The Glen area of Cork will once more resound to the strains of a classical orchestra, thanks to a free concert in memory of Aloys Fleischmann, writes Cathy Desmond.
FLEISCHMANN is a name synonymous with music in Cork. As a testament to the legacy of the late composer and academic, his name is proudly borne by a choir and an orchestra that he was pivotal in establishing.
During a life dedicated to fostering a culture of music, Aloys Fleischmann trained s everal generations of educators and produced a body of work that include large-scale works for chorus and orchestra, as well as five ballets.
On Midsummer Day, a concert of popular classics and a suite by Fleischmann himself will take place in the Glen where the indomitable musical dynamo lived for 45 years.
The event was the idea of Joe Kelly, who runs Live at St Luke’s, and will feature the orchestra which Aloys Fleischmann conducted for nearly six decades, with singers Ger Wolfe and Sinéad Ni Mhurchú also playing at the event.
“The idea came when I eventually visited the Glen River Park having lived nearby since 1991,” says Kelly of an area now surrounded by housing estates. “Some people’s perception of the park and the reality are poles apart. It’s a beautiful park with herons and ducks, as well as locals walking every type of dog.”
Kelly put the idea to Keith Pascoe of the Cork Fleischmann Orchestra, and funding was sorted through Cork City Council and the Creative Ireland Programme.
The fascinating history of the Fleischmann family in the city stretches back through four generations. The family first established a footing in Ireland in the late 19th century when a German musician based in a small Bavarian town read a job advertisement for an organist position in Cork.
Hans Conrad Swertz answered the call and arrived with his Bavarian wife in 1880. They set up home in the Mardyke where they went on to have nine children. His second child, Tilly, went to Munich to study music where she met Aloys Fleischmann Senior. They became engaged and moved back to Cork where Aloys Senior stepped in to his father-in-law’s shoes and became organist and choirmaster in the North Cathedral.
World War I had terrible consequences for the young organist that he could not have foreseen when he left the European mainstream for the Atlantic periphery. As a German citizen in a British dominion, Fleischmann Senior was interned for five years before being deported to Germany.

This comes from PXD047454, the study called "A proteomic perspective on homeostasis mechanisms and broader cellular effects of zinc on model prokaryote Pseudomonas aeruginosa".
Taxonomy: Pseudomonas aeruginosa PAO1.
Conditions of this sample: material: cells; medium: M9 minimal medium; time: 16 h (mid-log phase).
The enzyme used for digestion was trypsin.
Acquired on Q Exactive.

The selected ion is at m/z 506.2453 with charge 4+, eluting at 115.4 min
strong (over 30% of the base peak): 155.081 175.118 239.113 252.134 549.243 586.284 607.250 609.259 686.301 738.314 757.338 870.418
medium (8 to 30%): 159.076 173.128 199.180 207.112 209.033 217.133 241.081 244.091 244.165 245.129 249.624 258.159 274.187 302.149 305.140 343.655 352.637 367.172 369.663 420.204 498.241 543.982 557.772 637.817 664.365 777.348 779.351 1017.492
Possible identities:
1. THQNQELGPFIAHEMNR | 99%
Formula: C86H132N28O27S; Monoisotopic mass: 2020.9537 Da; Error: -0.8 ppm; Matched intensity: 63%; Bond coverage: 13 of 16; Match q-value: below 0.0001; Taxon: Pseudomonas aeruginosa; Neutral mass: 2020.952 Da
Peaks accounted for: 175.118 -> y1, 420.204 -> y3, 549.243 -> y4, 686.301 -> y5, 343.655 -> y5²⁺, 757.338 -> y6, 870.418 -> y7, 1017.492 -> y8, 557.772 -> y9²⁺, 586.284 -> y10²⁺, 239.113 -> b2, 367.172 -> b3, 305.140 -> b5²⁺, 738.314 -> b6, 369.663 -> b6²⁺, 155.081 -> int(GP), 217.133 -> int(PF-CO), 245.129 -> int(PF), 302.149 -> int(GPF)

By the time he returned to Ireland, his only son, also Aloys, was ten years old. Tilly Fleischmann, a concert pianist schooled in the Liszt tradition, kept the show on the road, taking her husband’s place in the organ loft with the young Aloys in tow.
When Fleischmann clan gathered in Cork recently, they also made a pilgrimage to Oldcastle, Co Meath, where their grandfather — whose family had been involved in the choir in his home town of Dachau — had been interned in the former workhouse with hundreds of other ‘enemy aliens’.
Ruth Fleischmann explains: “We spent one night in the town where poor grandfather spent over 800, we in the comfortable Currans B&B, he in the workhouse with 600 strangers. Our B&B was actually on the site of the former camp. We presented the artefacts we had which had been made in the camp to the County Meath Archive to Ciarán Mangan, the County Librarian.”
SPHERE OF INFLUENCE
Aloys Junior took a different musical path, studying composition and conducting, eventually becoming the youngest chair holder at UCC and a key figure in so many aspects of musical life in Ireland.
He and his wife Anne Madden began their married life in a house on Hop Island (Oileán Ruadh) near Rochestown. In 1947 they moved to a house in the middle of Goulding’s Glen. Glen House originally had served as a flax mill with a stream running through the garden and under the house. “It was a great place for walks,” remembers Ruth. “We children fetched milk every evening from Murphy’s farm there; we were treated with much kindness by Mr and Mrs Murphy and Mrs Buckley, who didn’t mind us watching them as the animals were fed, the cows milked and who sometimes put us on the back of their gentle white horse Diamond.
“On the other side of the Glen lived Miss McEvoy, the Crowley family in Mill House, and at the end of the Glen near the Fox and Hounds crossroads was Mrs Hayes, who had a small shop where we bought threepenny bars of Cadbury’s chocolate or Cork Rock as often as we could afford to, though we were not very good customers as our modest pocket money usually ran out the day after we had been given it.”
Over the years, hundreds from arts and political circles visited the house. Ruth recalls a visit by renowned English composer Arnold Bax.
“Towards the end of the meal my father was in the hall on the phone, my mother in the kitchen getting the pudding and Sir Arnold staring out of the window ignoring us. Maeve, who was 2 or 3 at the time decided it was time to break the silence, reached for a heavy soup spoon and smartly smacked the three corners off the little triangular desert bowl in front of her as though she were a trained percussionist.
“That had the desired effect of catching Sir Arnold’s interest, who looked at the child and exclaimed with respect and admiration: ‘What a little tigress!’”
Among the other visitors to the house were longterm couple, composer Benjamin Britten and tenor Peter Pears. “When they were to be driven home, our ancient car refused to start, but they were not in the least put out, and shoved it up the lane with sufficient verve to get it going.”
After being subjected to flood and fire, the Fleischmann’s old house in the Glen has now been demolished.
Though the building has vanished, its owner is still fondly remembered. “How astounded he would be were he to see the orchestra which he founded in 1934 giving a public concert in the Glen,” says Ruth. “We thank all those who have made this possible.”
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